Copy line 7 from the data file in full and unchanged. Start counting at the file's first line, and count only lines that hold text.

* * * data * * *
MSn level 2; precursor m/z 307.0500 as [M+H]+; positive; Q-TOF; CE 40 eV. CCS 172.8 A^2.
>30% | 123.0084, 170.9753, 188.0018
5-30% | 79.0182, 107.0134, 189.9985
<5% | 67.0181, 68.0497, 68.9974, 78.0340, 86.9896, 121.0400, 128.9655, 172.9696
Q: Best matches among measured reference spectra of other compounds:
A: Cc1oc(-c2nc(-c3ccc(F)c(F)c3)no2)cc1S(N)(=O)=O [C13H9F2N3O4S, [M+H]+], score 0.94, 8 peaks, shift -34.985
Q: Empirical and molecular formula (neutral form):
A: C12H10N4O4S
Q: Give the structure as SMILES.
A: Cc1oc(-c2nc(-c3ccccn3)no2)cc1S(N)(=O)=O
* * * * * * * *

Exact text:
Q: Empirical and molecular formula (neutral form):